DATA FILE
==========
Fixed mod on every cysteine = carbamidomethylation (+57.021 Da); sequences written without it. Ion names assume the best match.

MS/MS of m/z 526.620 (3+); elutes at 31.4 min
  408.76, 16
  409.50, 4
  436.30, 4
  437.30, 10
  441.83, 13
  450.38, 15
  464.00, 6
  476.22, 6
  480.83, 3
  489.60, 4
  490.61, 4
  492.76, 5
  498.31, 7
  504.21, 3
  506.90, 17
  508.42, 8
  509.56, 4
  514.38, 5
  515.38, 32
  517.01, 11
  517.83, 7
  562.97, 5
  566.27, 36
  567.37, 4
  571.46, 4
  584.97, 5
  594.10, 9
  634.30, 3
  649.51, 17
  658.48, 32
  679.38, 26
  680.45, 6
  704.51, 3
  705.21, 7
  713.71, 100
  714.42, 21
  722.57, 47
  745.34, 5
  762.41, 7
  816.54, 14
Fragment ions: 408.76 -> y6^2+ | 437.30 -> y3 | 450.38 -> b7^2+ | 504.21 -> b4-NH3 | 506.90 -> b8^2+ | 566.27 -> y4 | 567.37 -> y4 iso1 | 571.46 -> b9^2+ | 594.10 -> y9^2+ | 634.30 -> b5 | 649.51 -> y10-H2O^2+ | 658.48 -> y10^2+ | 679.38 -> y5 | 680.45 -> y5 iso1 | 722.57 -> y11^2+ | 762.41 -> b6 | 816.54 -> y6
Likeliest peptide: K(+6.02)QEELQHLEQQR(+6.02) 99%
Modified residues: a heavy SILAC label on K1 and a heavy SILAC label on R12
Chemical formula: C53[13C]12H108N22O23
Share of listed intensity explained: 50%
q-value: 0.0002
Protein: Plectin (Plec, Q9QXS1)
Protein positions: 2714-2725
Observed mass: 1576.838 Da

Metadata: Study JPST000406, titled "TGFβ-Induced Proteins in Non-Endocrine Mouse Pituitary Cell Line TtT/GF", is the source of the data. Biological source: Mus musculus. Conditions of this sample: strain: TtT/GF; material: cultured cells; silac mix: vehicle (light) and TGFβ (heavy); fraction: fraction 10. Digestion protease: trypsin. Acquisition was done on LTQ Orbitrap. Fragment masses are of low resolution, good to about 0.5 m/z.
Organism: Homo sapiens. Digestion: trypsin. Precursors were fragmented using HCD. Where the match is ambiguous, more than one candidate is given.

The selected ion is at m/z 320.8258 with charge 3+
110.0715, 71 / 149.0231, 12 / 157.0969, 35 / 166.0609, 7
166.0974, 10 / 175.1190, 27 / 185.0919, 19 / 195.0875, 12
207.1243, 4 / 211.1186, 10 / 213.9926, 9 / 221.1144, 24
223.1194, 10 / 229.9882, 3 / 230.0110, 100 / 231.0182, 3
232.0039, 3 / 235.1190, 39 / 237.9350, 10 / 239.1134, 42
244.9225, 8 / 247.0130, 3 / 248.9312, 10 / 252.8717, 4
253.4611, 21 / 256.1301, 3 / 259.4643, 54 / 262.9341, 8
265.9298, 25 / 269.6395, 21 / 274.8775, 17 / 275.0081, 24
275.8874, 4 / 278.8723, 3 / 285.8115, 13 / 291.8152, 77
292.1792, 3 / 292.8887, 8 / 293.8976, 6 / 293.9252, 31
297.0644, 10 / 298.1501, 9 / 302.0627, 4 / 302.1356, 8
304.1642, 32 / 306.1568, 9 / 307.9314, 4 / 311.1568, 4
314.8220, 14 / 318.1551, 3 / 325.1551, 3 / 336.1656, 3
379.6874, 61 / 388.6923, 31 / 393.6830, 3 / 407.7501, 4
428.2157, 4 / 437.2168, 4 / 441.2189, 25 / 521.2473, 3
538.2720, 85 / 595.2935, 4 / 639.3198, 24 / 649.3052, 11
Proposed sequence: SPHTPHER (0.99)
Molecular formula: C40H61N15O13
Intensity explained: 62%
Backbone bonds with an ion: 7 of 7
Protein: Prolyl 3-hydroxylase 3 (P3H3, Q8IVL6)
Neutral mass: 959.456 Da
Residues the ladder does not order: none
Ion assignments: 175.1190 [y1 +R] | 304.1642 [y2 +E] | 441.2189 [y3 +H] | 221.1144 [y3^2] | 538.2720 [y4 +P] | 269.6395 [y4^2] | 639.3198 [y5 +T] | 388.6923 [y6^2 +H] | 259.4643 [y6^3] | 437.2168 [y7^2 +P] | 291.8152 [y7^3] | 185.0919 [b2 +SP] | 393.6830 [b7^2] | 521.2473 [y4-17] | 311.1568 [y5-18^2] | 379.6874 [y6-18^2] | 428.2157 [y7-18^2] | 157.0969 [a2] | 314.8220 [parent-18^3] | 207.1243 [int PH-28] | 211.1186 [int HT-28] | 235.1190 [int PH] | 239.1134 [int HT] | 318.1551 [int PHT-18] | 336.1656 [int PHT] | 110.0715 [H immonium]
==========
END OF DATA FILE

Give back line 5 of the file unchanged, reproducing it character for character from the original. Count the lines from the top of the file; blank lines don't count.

  436.30, 4